Auditory Nerve Pathways

The cochlear branches of the vestibulocochlear nerves enter the auditory nerve pathways that extend into the medulla oblongata and proceed through the midbrain to the thalamus. From there they pass into the auditory cortices of the temporal lobes of the cerebrum, where they are interpreted. On the way, some of these fibers cross over, so that impulses arising from each ear are interpreted on both sides of the brain. Consequently, damage to a temporal lobe on one side of the brain is not necessarily accompanied by complete hearing loss in the ear on that side (fig. 12.17).

Table 12.4 summarizes the pathway of vibrations through the parts of the middle and inner ears. Clinical Application 12.4 examines types of hearing loss.

Units called decibels (dB) measure sound intensity. The decibel scale begins at 0 dB, which is the intensity of the sound that is least perceptible by a normal human ear. The decibel scale is logarithmic, so a sound of 10 dB is 10 times as intense as the least perceptible sound; a sound of 20 dB is 100 times as intense; and a sound of 30 dB is 1,000 times as intense.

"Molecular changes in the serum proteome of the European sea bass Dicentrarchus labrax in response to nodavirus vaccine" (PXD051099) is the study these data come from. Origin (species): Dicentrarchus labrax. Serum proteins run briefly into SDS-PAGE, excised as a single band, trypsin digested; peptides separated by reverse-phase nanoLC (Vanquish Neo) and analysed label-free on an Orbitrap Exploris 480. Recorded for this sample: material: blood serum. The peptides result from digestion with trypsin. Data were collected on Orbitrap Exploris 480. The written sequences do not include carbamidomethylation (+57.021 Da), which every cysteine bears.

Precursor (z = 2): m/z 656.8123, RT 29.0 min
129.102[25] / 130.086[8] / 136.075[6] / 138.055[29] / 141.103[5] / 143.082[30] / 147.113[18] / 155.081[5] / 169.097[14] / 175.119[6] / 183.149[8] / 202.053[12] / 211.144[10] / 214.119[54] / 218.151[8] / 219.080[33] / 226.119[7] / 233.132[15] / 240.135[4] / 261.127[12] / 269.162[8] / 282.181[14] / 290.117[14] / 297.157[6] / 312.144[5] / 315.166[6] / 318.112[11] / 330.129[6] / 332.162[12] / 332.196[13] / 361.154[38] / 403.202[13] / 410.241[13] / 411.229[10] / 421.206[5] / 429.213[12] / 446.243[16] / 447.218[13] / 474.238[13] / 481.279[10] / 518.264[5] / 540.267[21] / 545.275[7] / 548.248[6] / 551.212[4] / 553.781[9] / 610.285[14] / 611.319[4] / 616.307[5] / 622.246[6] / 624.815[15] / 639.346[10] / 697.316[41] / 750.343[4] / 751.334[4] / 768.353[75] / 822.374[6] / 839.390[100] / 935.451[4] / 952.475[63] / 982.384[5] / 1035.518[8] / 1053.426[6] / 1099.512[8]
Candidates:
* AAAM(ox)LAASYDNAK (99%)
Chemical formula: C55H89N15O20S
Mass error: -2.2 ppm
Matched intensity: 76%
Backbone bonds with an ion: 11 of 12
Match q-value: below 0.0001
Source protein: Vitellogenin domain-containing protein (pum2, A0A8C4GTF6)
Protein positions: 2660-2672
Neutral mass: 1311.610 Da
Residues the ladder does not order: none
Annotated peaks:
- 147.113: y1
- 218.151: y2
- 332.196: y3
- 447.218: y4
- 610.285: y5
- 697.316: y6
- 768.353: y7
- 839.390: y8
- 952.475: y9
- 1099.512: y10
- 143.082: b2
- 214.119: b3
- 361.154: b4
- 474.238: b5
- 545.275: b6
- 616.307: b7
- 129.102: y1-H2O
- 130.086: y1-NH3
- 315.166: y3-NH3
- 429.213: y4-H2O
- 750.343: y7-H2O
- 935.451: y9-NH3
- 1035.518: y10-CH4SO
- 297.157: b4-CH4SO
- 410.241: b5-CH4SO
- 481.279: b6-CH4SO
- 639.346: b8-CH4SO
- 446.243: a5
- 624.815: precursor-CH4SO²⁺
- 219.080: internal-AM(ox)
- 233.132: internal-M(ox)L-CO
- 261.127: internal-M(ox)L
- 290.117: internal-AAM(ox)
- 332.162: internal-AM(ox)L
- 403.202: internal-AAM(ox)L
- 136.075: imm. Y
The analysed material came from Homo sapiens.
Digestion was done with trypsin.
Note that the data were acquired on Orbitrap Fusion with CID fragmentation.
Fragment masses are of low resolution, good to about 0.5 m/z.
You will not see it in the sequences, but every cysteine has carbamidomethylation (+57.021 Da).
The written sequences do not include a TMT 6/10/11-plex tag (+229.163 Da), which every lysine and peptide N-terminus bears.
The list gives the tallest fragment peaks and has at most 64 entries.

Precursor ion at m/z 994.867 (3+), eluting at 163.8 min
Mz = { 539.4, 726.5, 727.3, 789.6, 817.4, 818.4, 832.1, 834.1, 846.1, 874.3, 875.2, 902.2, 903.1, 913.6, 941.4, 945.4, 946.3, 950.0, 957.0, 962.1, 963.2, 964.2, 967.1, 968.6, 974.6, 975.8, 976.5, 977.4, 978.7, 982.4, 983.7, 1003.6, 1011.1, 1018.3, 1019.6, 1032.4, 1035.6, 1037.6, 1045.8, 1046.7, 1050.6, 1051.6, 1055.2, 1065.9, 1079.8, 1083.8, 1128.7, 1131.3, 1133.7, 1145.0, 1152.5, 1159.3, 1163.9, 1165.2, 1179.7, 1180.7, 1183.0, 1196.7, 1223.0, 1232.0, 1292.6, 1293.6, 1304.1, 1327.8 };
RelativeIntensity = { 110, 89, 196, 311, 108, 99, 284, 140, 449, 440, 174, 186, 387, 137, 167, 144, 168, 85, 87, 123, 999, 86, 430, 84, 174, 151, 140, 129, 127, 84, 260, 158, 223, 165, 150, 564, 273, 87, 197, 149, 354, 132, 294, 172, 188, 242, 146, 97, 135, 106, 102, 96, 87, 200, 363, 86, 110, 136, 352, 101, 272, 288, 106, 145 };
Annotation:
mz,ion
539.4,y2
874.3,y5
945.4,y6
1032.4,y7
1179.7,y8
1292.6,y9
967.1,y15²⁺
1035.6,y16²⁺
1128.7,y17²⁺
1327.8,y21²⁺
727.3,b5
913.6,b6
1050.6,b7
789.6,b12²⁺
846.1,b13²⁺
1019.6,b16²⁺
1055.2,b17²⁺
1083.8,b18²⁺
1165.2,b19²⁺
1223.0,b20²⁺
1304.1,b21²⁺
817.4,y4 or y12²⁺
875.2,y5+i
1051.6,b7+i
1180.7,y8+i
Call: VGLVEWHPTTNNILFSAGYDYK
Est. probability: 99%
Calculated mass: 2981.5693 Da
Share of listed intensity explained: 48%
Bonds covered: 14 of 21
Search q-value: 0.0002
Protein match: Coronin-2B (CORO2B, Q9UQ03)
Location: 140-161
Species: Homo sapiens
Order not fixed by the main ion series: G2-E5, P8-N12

On the decibel scale, a whisper has an intensity of about 40 dB, normal conversation measures 60-70 dB, and heavy traffic produces about 80 dB. A sound of 120 dB, such as that commonly produced by the amplified sound at a rock concert, produces discomfort, and a sound of 140 dB, such as that emitted by a jet plane at takeoff, causes pain. Frequent or prolonged exposure to sounds with intensities above 90 dB can cause permanent hearing loss.

Describe the external, middle, and inner ears.

Explain how sound waves are transmitted through the parts of the ear.

Describe the tympanic reflex.

Distinguish between the osseous and membranous labyrinths.

Explain the function of the organ of Corti.

Incus

Malleus

Cochlear duct (endolymph)

Vestibular membrane

Tympanic membrane

Incus

Malleus

Cochlear duct (endolymph)

Vestibular membrane

Tympanic membrane

Tympanic cavity

Round window

Equilibrium Pathway Ear

Figure 12.16

Receptors in regions of the cochlear duct sense different frequencies of vibration, expressed in cycles per second (cps).

Tympanic cavity

Round window

Figure 12.16

Receptors in regions of the cochlear duct sense different frequencies of vibration, expressed in cycles per second (cps).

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